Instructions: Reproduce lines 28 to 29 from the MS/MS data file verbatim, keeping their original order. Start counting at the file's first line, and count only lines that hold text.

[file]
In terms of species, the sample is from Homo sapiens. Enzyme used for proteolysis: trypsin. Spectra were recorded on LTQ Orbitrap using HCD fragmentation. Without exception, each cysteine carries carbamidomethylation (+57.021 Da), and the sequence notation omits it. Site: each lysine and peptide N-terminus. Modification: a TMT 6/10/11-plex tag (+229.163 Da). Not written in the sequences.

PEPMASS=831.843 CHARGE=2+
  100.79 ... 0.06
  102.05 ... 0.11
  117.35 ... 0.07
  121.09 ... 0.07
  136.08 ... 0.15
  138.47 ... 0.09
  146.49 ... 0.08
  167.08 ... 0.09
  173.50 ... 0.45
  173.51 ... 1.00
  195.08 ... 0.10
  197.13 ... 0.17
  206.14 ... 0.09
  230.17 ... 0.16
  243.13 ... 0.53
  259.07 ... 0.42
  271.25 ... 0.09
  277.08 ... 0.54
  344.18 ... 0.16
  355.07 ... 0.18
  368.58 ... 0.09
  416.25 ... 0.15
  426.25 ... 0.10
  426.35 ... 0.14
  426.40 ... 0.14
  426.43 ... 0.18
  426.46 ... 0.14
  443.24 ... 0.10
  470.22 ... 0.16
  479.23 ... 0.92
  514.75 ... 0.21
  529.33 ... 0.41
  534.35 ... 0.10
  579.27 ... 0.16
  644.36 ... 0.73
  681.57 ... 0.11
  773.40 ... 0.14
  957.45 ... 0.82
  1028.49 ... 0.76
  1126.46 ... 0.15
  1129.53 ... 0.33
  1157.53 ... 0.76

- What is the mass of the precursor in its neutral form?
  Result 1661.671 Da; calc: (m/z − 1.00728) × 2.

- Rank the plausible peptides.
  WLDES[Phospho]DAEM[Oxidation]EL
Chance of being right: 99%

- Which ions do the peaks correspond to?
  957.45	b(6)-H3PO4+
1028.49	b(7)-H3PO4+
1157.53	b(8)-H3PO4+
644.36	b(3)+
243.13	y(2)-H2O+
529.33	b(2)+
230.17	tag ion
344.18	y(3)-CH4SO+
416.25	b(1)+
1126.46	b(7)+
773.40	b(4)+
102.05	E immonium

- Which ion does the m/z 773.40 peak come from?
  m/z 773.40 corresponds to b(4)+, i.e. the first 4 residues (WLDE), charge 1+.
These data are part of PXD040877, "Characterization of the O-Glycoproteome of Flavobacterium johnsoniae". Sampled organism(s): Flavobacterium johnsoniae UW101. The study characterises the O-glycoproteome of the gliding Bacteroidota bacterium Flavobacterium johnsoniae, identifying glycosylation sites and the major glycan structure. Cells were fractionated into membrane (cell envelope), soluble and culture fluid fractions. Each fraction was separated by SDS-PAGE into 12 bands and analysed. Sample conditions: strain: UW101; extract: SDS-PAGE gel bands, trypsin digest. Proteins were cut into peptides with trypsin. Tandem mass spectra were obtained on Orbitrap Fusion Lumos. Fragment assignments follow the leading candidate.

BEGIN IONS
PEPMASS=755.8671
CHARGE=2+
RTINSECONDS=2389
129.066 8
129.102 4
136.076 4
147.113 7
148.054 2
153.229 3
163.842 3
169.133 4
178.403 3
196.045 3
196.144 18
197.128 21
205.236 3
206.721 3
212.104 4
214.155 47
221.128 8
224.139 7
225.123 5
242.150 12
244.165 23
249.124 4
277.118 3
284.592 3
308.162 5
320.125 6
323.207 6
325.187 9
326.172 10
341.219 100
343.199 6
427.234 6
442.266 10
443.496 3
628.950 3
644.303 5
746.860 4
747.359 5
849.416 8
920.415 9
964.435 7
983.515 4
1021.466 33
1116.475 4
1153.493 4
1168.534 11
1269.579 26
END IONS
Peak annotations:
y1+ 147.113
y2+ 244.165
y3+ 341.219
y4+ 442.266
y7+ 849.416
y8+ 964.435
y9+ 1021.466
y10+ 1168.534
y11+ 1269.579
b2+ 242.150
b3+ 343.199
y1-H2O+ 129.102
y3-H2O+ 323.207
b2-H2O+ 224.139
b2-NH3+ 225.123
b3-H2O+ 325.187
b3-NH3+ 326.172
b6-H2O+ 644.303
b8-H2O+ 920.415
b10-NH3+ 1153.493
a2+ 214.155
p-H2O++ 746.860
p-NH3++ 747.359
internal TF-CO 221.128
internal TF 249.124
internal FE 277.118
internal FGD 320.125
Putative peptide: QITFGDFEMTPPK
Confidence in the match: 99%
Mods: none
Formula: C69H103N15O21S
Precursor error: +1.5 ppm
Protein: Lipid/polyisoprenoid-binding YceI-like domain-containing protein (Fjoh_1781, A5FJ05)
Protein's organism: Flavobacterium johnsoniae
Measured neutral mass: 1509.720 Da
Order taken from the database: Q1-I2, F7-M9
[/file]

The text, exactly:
  426.43 ... 0.18
  426.46 ... 0.14